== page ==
Early Societies: Britain and the Ancient World

What is history?

How do you get a place in the history books? As we know from recent tragic events most ordinary people are famous by accident. Some become famous because they're heroes or criminals; a handful are famous simply because they were present at a dramatic event and described what they saw (like Samuel Pepys and the Great Fire of London). Some are famous like Lindow Man or the 'Otzi' the Ice-Man because they provide unique evidence of a whole culture or way of life.

History isn't the record of everything in the past, it's the record of everything known about the past and the record of what people think is important about the past. Who decides what is important? Today it seems to be the editors of newspapers and television news programmes but in the longer term it is historians.

In the first societies from which written records survive, like Ancient Egypt, history consists of the names and deeds of rulers, usually carved on temple walls. It was the Greeks with their enquiring minds who invented history as we know it. Herodotus, born about 480 BC, is sometimes known as the 'father of history'. His subject was the Persian attempts to conquer Greece which included the famous battle of Marathon. At the beginning of his narrative he makes it clear why he is writing:

These are the researches of Herodotus of Helicarnassus which he publishes in the hope of preserving from decay the remembrance of what men have done and of preventing the great and wonderful deeds of the Greeks and barbarians from losing the glory that is owed to them....

A generation after Herodotus, Thucydides wrote an account of a war between Athens and Sparta, (called the Peloponnesian War) in which he himself took part. Thucydides always claims to be truthful but he was more concerned with style than detail. He left out a lot of things we'd like to know about because no serious person would be interested in them and he put long speeches into the mouths of his main protagonists because he thought that the ability to make a speech was the hallmark of a great man. Many other ancient writers followed his example, making it very difficult to tell where fact ends and fiction begins.

Roman historians

The Romans had an empire to celebrate and the greatest of their historians Titus Livius (59 BC-AD17) set out create the equivalent of a national legend. Like Thucydides he records only the outline of events and some of the stories he includes have a very 'far-fetched' feel to them, for example the tale of Marcus Curtius:

In this same year (362 BC), it is said that the middle of the Forum caved in, revealing a huge chasm. Despite the efforts of the Romans to fill it the yawning fissure grew wider; then the soothsayers announced that the city would only be saved if the Romans sacrificed whatever they held most dear. What did the gods mean? Everyone hesitated until Mettius Curtius, an excellent young warrior, denounced his fellow countrymen for not realising that skill in arms and courage were the things a true Roman valued most. Silence fell; Mettius gazed first at the temples of the gods which surrounded the Forum, raising his hands to heaven; then he looked down into the terrible abyss, as if devoting himself to death. Finally he mounted his horse, all richly equipped, and leapt, fully armed, into the gulf. Offerings and the produce of the fields were thrown in after him by the vast crowd....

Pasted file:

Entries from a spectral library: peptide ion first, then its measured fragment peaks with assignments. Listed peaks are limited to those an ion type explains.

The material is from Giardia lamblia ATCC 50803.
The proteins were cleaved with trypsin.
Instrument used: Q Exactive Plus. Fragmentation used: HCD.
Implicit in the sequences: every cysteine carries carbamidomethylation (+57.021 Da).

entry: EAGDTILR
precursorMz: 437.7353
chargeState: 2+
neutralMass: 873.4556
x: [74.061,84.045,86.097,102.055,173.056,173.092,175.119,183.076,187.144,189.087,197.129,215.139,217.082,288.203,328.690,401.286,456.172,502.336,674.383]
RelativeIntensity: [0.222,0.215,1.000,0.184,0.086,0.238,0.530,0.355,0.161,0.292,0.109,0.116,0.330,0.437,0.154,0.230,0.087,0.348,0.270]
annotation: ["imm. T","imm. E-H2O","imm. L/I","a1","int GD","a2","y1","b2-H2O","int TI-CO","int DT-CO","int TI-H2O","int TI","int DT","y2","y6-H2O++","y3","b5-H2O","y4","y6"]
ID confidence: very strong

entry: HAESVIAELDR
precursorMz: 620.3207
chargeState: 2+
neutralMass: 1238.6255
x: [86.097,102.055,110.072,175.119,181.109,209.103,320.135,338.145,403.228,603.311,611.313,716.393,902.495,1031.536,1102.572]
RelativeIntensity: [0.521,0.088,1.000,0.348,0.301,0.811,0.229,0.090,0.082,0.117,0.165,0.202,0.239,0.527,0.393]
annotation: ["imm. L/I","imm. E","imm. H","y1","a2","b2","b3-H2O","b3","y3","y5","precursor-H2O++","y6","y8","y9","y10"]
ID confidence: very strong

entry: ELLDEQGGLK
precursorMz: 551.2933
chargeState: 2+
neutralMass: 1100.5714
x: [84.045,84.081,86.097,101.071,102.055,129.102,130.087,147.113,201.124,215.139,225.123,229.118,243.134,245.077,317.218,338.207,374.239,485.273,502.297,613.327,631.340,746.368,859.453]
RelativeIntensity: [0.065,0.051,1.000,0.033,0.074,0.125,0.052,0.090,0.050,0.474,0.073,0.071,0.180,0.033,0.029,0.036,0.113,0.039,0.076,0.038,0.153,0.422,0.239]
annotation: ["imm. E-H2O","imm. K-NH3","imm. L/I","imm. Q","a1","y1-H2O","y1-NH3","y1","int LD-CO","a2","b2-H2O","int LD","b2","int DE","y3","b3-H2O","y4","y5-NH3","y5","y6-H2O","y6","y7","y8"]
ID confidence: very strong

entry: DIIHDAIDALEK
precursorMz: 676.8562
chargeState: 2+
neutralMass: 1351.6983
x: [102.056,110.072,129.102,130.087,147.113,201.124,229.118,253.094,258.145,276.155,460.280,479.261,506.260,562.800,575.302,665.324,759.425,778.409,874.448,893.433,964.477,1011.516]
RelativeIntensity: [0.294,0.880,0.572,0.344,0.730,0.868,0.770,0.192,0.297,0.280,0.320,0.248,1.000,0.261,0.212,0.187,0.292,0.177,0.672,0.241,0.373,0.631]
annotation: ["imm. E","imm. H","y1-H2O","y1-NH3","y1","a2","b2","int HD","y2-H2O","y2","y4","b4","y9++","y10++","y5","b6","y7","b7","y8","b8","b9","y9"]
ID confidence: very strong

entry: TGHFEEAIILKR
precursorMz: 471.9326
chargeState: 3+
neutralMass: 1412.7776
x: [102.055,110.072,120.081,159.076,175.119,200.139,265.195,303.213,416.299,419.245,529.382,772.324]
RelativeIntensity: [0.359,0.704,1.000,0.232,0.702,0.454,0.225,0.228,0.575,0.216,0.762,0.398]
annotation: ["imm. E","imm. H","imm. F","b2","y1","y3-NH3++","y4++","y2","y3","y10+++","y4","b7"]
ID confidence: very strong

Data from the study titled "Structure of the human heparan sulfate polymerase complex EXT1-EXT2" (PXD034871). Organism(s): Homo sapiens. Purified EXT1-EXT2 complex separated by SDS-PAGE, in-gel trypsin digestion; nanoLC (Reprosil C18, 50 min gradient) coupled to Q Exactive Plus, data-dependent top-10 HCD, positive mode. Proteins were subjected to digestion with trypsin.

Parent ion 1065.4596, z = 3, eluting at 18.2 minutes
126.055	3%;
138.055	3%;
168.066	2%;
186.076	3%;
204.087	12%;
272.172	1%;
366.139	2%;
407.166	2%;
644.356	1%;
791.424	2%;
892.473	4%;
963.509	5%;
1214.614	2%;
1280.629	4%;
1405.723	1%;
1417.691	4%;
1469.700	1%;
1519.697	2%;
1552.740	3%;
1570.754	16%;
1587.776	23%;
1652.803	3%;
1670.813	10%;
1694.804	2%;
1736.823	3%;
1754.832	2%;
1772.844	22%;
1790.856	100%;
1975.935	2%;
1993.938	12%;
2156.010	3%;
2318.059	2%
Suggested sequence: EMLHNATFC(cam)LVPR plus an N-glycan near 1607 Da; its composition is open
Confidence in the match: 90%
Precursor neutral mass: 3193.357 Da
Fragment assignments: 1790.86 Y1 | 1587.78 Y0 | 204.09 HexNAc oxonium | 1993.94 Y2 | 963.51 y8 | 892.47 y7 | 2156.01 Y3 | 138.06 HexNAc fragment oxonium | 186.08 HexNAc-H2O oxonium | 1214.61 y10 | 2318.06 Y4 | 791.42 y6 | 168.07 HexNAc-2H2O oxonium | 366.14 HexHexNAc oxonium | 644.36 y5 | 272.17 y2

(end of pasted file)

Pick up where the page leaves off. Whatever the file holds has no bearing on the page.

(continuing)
A hundred years later, when Rome had ceased to be a republic and had become an empire, Cornelius Tacitus (56 AD-about 118AD) had a different message. He saw the corruption and degradation which had crept into Roman political life when all that mattered was the favour of the emperor. With grim irony he tells how the emperor Nero set fire to the city of Rome and then blamed the disaster on an obscure sect called the Christians:

Neither the relief measures promised by the government nor a plan to re-build the city on a magnificent scale could prevent a rumour spreading that the fire had been started on purpose. To suppress the story Nero found scapegoats, punishing with every refinement the notoriously depraved Christians (as they were popularly called). Their originator, Christ, had been executed in Tiberius's reign by the governor of Judaea, Pontius Pilatus. But in spite of this temporary setback the deadly superstition had broken out again, not only in Judaea, but even in Rome - where all degraded and shameful practices flourish.

First, Nero had self-acknowledged Christians arrested. Then, on their information, many more were condemned. Their deaths were made farcical. Dressed in animal skins they were torn to pieces by dogs, or crucified, or made into torches to be ignited after dark as substitutes for daylight. Nero opened the palace gardens for this spectacle, where he mingled with the crowd or stood in a chariot dressed as a charioteer. But despite their guilt as Christians and the punishment it deserved, the victims were pitied. It was felt that they were being sacrificed to one man's brutality rather than the national interest...

top of this page

The Middle Ages

This famous passage provides the only non-Christian source for the existence of Christianity in the years following Christ's death. Less than three centuries later Christianity had become the official religion of the empire. Christian historians had a very different purpose to that of their Roman predecessors. Past events as such did not interest them: their attention was fixed on the world to come. Their heroes were the saints and martyrs whose lives showed the way to get to heaven. So Bede (673-735), the first Anglo-Saxon historian, tells this story about the early life of St Cuthbert:

One day a great crowd of lads were at their usual games in a field, Cuthbert amongst them, twisting, turning and throwing themselves around in their excitement. Suddenly a child no more than three years old ran up to Cuthbert and began to tell him off, with all the solemnity of an old man, for his idleness and selfishness, saying that he would do better to exercise a tight control over his mind than his body. When Cuthbert ridiculed the idea, the child threw himself on the ground, the tears pouring down his cheeks. The others rushed to comfort him, but to no avail. When Cuthbert himself tried to cheer him up, the child cried out 'Why, most holy priest, do you persist in doing what is so contrary both to your nature and your rank? How ill it befits you to play games like a child - you whom the Lord has marked out to instil virtue into your elders !